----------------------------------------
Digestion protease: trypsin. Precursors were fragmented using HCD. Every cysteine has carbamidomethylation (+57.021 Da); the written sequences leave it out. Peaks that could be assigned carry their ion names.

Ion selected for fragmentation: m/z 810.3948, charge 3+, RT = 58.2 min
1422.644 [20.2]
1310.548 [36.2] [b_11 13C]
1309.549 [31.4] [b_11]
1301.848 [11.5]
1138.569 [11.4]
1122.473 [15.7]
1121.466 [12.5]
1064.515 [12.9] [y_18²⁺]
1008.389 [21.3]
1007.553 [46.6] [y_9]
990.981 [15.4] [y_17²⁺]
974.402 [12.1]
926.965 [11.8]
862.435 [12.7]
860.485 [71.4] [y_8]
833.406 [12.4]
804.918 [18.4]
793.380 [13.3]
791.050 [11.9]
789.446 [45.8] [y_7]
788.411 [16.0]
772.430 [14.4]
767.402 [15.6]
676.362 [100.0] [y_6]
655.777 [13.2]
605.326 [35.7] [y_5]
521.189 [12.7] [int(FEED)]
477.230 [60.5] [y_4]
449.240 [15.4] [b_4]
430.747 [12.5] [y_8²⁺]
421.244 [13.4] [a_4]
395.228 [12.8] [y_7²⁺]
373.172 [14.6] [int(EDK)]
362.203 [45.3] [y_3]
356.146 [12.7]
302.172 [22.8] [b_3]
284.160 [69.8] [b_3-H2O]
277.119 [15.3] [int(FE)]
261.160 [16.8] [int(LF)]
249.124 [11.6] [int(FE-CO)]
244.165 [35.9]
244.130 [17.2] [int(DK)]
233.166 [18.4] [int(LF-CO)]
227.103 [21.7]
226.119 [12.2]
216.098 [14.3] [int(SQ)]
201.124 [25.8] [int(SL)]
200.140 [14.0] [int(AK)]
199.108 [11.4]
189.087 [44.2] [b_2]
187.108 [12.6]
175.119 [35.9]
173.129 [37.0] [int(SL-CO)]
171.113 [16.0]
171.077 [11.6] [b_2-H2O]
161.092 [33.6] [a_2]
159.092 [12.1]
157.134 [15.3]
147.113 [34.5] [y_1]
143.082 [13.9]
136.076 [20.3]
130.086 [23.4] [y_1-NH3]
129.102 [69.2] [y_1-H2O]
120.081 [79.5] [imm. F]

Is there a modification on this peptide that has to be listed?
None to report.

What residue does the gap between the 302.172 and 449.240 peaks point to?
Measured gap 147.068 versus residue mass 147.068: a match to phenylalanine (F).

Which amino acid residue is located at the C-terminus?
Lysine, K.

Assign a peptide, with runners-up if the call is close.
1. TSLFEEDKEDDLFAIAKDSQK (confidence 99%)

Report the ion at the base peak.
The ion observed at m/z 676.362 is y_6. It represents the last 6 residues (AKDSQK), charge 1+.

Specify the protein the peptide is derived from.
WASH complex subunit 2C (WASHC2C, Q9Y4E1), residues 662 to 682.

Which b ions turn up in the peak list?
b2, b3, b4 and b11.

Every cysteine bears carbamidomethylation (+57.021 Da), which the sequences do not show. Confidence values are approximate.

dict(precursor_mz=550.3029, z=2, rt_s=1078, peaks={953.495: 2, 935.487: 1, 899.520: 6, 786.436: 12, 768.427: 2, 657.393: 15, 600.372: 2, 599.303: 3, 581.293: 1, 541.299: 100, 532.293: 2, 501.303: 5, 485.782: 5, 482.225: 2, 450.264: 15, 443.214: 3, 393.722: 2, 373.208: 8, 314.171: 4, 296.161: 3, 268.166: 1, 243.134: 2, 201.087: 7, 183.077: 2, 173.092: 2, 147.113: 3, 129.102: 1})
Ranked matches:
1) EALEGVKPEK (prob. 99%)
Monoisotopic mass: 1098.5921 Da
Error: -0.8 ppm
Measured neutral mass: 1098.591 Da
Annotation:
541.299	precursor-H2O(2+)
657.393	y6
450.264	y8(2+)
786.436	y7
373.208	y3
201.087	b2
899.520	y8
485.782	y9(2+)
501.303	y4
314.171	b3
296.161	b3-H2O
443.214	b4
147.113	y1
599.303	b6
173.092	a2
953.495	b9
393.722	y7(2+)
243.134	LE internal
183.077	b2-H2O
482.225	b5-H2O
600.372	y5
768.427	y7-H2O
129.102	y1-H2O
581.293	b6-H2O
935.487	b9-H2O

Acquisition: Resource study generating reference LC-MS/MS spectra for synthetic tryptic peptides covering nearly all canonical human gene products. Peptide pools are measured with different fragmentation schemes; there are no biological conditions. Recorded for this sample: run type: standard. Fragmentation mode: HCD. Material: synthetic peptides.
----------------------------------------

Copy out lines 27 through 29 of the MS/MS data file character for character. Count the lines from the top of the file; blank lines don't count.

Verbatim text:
655.777 [13.2]
605.326 [35.7] [y_5]
521.189 [12.7] [int(FEED)]